Against all odds, a 10-year-old girl with possibly ependymoma or choroid plexus papilloma brain cancer has finally had her feeding tube removed after a 6-year battle.
After six long years of tireless care, Alia, Kang Rangga's niece, has finally been able to have her feeding tube removed, and can now eat with the help of a spoon. While progress has been slow, the family is grateful for this remarkable development.
When Alia was diagnosed with a brain tumor in 2016 at the young age of 10, her symptoms included vomiting, dizziness, and an enlarged head. The initial diagnosis was hydrocephalus, but a CT scan revealed a 9 cm tumor made up of several nodules, possibly ependymoma or choroid plexus papilloma. Surgery was not an option, and when doctors suggested installing a tube to drain cerebrospinal fluid, the family refused. Alia was treated at home with a feeding tube attached through her nose, but her condition continued to decline. She experienced seizures and lost her sight and mobility.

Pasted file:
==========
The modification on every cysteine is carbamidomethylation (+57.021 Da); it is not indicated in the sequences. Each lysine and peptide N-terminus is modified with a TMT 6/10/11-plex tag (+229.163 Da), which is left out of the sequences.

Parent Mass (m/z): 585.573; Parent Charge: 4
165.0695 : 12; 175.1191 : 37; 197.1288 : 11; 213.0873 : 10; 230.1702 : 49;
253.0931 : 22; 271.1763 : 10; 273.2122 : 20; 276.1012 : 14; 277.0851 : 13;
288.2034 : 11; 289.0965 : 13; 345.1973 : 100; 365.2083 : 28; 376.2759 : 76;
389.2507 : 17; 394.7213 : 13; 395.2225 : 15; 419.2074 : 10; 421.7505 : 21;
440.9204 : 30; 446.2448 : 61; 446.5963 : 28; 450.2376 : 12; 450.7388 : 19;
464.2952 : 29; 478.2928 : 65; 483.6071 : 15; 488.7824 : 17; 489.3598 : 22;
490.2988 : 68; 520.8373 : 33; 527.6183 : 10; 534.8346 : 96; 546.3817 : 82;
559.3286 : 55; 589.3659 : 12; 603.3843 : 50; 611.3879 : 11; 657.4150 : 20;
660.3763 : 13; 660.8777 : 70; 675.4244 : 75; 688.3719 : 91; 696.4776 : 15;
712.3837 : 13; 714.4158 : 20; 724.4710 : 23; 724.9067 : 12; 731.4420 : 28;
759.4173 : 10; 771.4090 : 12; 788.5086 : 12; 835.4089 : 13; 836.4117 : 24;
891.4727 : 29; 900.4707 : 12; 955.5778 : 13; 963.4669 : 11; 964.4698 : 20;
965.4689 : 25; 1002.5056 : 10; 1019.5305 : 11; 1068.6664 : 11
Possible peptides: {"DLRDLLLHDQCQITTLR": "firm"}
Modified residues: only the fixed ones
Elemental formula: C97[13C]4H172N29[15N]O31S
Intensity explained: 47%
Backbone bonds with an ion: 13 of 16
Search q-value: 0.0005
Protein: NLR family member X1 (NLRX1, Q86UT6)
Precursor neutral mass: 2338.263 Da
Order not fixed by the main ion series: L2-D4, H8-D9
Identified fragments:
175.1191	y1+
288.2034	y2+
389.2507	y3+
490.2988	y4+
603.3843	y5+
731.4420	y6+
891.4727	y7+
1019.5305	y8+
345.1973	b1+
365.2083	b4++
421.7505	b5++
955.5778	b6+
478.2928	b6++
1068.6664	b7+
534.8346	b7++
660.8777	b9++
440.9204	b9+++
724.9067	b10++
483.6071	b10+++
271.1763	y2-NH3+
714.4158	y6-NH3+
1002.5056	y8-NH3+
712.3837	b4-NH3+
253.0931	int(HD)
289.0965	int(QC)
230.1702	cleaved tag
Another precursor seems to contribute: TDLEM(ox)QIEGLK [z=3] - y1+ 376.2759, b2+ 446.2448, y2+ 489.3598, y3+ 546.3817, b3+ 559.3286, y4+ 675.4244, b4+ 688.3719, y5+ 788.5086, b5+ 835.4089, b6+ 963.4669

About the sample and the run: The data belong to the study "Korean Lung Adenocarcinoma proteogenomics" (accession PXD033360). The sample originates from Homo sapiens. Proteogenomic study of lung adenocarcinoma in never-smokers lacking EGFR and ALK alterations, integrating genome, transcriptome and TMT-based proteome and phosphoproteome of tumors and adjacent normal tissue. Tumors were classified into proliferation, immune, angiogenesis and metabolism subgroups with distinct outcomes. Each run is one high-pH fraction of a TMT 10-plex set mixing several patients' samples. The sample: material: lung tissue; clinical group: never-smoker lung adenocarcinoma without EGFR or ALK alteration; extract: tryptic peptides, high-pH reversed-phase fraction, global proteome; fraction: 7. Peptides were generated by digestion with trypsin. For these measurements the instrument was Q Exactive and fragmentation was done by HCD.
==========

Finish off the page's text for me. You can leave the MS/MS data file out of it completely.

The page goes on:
In 2017, Kang Rangga decided to let Alia try CCT. After three months of usage, Alia's progress was slow but noticeable. Her spasms were reduced, and she had better urinary control. However, a CT scan showed that the tumor had grown from 9cm to 11cm. Despite this setback, Kang Rangga persevered, and continued to use the device for Alia's therapy. Over the course of five years, Alia's development was slow but steady. Her head size began to shrink, and her seizures disappeared. While the tumor had only decreased in size from 11cm to 7cm, Kang Rangga remained steadfast in his refusal to have a brain tube installed.
Finally, after six years of continuous care, Alia was able to have her feeding tube removed and could eat and drink with the help of a spoon. Kang Rangga's dedication to his nephew's care has been unwavering, and the family is grateful for his patience and commitment to Alia's recovery.